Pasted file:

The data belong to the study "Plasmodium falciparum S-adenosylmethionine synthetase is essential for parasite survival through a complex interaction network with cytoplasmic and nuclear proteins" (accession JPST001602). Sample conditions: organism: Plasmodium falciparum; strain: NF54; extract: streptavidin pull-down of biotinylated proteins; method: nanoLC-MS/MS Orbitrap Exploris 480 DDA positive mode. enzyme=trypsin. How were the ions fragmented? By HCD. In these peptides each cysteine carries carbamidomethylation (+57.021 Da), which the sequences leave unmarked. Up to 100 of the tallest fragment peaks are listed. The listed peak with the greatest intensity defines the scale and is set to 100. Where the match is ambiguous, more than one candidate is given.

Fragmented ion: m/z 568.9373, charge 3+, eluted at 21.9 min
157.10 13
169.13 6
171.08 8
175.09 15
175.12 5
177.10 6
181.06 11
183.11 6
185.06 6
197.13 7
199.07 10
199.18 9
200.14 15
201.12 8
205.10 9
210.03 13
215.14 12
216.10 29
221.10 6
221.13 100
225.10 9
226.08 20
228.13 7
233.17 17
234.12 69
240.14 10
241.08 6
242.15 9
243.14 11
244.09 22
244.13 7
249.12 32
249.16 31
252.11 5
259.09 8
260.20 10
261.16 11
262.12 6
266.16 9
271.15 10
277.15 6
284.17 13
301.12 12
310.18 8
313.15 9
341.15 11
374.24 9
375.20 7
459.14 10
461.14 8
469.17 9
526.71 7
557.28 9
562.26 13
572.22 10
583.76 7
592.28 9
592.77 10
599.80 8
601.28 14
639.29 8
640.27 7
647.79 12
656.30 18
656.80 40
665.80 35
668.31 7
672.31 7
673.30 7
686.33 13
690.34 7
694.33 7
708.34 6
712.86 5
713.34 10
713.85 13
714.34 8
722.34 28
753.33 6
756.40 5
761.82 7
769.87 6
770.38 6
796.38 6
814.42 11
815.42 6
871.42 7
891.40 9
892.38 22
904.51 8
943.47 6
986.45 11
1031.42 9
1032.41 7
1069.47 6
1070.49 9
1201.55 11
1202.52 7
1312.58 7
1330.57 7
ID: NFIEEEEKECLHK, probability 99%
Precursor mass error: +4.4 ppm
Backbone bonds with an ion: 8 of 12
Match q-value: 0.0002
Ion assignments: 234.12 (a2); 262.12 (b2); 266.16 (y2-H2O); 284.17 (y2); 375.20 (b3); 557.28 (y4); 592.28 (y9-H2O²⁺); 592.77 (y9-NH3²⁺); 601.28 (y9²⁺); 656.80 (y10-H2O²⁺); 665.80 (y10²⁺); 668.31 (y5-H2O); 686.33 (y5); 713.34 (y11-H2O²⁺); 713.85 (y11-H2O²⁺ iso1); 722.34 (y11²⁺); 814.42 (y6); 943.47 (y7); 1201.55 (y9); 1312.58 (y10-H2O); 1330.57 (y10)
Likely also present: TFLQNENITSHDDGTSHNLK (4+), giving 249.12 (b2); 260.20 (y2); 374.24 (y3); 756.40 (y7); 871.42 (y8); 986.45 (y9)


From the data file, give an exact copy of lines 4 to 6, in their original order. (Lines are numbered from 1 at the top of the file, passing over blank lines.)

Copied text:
169.13 6
171.08 8
175.09 15